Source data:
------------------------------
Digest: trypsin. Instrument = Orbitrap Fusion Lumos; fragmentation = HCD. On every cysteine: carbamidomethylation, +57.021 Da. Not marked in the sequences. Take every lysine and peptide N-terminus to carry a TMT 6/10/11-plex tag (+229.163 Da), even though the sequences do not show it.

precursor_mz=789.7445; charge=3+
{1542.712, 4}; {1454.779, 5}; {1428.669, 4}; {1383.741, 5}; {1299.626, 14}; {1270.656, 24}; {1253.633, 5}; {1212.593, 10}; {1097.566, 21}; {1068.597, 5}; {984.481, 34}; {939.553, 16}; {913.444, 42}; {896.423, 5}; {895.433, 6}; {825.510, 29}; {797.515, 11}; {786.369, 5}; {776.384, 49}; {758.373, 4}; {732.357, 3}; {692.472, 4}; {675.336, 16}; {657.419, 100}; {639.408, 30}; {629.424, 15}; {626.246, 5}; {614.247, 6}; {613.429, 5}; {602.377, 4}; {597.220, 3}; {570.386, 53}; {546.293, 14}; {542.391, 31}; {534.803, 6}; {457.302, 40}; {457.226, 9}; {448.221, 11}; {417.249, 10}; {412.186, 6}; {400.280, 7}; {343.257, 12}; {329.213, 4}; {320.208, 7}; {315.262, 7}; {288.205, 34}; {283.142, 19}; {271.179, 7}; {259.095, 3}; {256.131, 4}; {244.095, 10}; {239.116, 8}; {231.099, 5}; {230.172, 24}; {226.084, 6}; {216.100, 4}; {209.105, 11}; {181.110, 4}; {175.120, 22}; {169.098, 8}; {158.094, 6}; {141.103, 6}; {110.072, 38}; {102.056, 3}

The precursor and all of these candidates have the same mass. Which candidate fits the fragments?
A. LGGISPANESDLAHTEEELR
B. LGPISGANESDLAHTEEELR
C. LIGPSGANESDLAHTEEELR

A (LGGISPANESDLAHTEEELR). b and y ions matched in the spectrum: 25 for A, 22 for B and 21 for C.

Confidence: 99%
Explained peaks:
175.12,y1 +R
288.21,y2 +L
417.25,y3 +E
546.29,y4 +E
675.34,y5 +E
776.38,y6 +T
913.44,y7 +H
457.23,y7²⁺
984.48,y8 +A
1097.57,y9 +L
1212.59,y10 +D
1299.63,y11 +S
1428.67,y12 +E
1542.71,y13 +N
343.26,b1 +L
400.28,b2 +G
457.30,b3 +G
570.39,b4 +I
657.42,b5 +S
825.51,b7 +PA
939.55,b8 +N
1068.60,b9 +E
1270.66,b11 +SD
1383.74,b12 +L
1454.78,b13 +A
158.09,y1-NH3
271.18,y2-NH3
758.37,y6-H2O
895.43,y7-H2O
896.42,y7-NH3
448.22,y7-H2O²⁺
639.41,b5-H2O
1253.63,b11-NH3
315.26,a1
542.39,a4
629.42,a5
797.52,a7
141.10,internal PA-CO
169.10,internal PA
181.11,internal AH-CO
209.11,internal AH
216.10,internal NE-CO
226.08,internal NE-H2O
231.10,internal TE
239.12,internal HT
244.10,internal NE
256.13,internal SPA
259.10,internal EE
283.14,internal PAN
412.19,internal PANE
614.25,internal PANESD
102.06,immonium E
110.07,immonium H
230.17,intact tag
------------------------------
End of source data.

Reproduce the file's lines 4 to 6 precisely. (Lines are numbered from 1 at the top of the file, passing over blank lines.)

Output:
The precursor and all of these candidates have the same mass. Which candidate fits the fragments?
A. LGGISPANESDLAHTEEELR
B. LGPISGANESDLAHTEEELR